Auditory categorization is a vital skill for perceiving the acoustic environment. Categorization depends on the discriminability of the sensory input as well as on the ability of the listener to adaptively make use of the relevant features of the sound. Previous studies on categorization have focused either on speech sounds when studying discriminability or on visual stimuli when assessing optimal cue utilization. Here, by contrast, we examined neural sensitivity to stimulus discriminability and optimal cue utilization when categorizing novel, non-speech auditory stimuli not affected by long-term familiarity. In a functional magnetic resonance imaging (fMRI) experiment, listeners categorized sounds from two category distributions, differing along two acoustic dimensions: spectral shape and duration. By introducing spectral degradation after the first half of the experiment, we manipulated both stimulus discriminability and the relative informativeness of acoustic cues. Degradation caused an overall decrease in discriminability based on spectral shape, and therefore enhanced the informativeness of duration. A relative increase in duration-cue utilization was accompanied by increased activity in left parietal cortex. Further, discriminability modulated right planum temporale activity to a higher degree when stimuli were spectrally degraded than when they were not. These findings provide support for separable contributions of parietal and posterior temporal areas to perceptual categorization. The parietal cortex seems to support the selective utilization of informative stimulus cues, while the posterior superior temporal cortex as a primarily auditory brain area supports discriminability particularly under acoustic degradation.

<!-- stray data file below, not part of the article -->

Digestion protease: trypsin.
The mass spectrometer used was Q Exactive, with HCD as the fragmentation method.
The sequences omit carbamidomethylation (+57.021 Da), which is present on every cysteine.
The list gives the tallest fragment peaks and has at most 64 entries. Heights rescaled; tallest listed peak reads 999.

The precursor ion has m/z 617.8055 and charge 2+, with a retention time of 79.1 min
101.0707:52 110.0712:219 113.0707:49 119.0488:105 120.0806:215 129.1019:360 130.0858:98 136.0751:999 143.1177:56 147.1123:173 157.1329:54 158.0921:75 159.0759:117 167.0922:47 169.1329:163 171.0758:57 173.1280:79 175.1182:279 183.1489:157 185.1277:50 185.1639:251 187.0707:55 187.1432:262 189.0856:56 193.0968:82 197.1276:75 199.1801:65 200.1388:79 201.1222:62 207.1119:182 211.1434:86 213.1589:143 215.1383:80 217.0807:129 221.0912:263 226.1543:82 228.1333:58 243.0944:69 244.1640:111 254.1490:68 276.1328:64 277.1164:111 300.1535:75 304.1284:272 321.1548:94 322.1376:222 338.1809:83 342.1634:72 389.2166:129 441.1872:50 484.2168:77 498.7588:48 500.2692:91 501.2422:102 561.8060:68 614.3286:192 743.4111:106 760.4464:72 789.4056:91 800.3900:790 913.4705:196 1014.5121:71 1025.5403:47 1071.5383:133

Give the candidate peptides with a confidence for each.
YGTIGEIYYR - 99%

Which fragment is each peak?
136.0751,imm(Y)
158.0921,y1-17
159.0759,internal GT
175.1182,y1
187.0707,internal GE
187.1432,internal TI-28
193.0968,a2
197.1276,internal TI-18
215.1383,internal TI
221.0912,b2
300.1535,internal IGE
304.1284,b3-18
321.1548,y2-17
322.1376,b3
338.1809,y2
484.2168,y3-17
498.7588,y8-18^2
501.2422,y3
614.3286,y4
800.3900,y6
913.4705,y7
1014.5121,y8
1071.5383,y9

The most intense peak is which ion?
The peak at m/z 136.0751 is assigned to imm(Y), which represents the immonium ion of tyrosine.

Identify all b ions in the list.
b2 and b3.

Research Areas and Centers
- Academic Focus: Center for Brain, Behavior and Metabolism (CBBM)